My Year in Writing

Do you remember NASA’s “faster, better. cheaper” venture in the 90s? It was based on the idea that by designing smaller missions that could launch more quickly, the agency might get more done, more efficiently, than if it pursued grand initiatives. Some of the missions fell down and went boom, but it did get NASA moving again after a decade of relative lethargy. Well, in that same spirit, I’m continuing on my mission of getting out at least a blog posting a week this year, even be they quick and dirty. And so on to this week’s theme- my writing track record in 2014.

A few years ago, I settled on the goal of making a publishing submission per week. Short story, essay, poetry, whatever, just submit something to a journal, offline or online, once a week. That would, of course, be 52 for the year, which has never happened yet due to holidays, hectic work weeks, feeling under the weather, what not. My operating theory is that having the target probably gets me delivering more, even if I miss, then if there was no target. Turns out that 2014 was my most submittingest year ever, with 43 total submissions, as attested to by my tracking spreadsheet:

My tracking spreadsheet also informs me that I’ve had two acceptances so far from things I submitted in 2014. One should be coming out in the Spring, and since I have a superstitious peasant mind, I don’t want to jinx by saying any more. The other was two poems that appeared in Misfit Magazine in October.

I also had several “near-misses”, i.e. places that wrote back to me and said something wasn’t quite right for them, and why, or that I was a semi-finalist but not a finalist. I actually find these to be nearly as motivating as acceptances. They’re kind of proof-of-concept of being on-track, and provide a lot more feedback than the form “Dear [insert name here]” rejections one usually gets, or the even more unnerving whistling silence of places that never answer back in any form. 

In addition to the regular weekly submissions, I’ve also been submitting two larger works to presses and prizes: my unpublished poetry collection Pushing 40, and my unpublished novel Out in the Neon Night. I sent out the poetry collection ten times last year, and the novel seven. I’ll keep you posted on further developments…

My other major writing focus over the last year was to get more regular and disciplined about writing time, always a challenge for me given full-time work, a full-time relationship, recovery, other interests (including serving as a Poetry Editor at Mud Season Review), etc. In other words, life. Shout-outs to Tarin Towers for telling me “shut up and do it” (it was phrased more elegantly than that, but just as firmly) and my talented and lovely wife for helping me brainstorm about the how/when. I targeted 6 hours a week. And came not even close!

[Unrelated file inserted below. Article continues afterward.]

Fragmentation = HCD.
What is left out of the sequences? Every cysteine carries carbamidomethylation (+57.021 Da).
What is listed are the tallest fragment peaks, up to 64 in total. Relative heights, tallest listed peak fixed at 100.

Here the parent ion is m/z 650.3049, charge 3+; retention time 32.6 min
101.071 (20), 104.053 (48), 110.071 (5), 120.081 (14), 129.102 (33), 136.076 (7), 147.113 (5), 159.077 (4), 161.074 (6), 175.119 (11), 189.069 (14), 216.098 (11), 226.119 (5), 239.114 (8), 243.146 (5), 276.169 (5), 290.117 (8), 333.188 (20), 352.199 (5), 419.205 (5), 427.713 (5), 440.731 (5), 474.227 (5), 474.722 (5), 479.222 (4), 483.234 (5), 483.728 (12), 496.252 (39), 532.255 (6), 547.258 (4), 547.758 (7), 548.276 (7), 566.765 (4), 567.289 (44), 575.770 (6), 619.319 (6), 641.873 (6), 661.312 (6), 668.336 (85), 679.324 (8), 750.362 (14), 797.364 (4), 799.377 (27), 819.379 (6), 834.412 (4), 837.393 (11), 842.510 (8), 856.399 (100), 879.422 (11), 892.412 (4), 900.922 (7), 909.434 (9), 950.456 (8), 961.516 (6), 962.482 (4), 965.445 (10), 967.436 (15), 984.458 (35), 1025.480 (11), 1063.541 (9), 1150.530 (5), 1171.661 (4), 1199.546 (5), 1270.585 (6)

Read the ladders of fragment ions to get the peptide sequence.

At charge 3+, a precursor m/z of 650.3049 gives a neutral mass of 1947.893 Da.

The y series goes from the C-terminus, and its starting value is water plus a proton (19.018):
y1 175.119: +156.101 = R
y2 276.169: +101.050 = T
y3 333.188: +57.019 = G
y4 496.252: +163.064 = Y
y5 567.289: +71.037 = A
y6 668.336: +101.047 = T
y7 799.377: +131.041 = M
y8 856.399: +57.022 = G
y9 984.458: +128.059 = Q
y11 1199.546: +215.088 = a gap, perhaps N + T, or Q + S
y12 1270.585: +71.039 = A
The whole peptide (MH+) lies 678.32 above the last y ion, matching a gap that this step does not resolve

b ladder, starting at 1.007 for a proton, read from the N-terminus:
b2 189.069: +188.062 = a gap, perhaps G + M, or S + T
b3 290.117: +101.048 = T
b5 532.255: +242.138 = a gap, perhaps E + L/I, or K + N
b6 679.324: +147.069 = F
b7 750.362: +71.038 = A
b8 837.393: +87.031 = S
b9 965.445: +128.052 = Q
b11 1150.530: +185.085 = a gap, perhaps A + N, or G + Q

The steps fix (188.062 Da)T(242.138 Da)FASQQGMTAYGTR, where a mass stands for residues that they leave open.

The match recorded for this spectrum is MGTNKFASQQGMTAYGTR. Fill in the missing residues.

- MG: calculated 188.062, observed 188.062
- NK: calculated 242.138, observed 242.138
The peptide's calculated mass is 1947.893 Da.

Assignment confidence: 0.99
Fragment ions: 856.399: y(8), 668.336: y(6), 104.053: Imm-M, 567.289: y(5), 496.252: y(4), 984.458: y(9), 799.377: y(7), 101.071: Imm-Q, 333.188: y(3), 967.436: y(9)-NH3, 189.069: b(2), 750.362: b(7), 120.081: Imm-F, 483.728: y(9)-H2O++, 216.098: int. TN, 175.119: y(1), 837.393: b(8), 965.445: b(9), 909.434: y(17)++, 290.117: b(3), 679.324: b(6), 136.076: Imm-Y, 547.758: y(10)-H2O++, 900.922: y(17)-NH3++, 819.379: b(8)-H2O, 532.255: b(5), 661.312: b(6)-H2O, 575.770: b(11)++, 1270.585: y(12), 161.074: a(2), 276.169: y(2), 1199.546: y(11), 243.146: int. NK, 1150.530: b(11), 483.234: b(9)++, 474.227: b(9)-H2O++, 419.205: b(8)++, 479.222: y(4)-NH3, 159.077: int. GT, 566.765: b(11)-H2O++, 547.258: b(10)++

Excel informs me I ended up with 65.76 hours of writing time, which works out to an average of an hour and a quarter a week. Again, though, I have to believe that aiming got me further than winging it would have, and resulted in less of a sense of anxiety and drift. So what does 65.76 hours get you? In my case:

  • Completing the (hopefully) penultimate draft of my full-length screenplay
  • Revising a short story to get it down to a word-limit that will work better for submissions
  • Starting a new short story
  • Writing a personal essay looking back on Generation-X as seen through the lyrics of “Smells Like Teen Spirit” which I’m quite pleased with and currently submitting hither and yon
  • Completing a challenge to write 40 poems in 40 days
  • Writing a sestina, because the idea intrigued me     
For 2015, I’m aiming for 5 hours a week, on the theory that if one wrote for an hour a day every weekday, that’s what it would equal to. Because, math. We’ll see how I do, but for this week I have one hour down, thanks to writing this post for you. So thank you! 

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3 thoughts on “My Year in Writing

  1. Pingback: Launch! (And mid-year check-in) | Chris LaMay-West

  2. Pingback: Writing 2015, by the numbers | Chris LaMay-West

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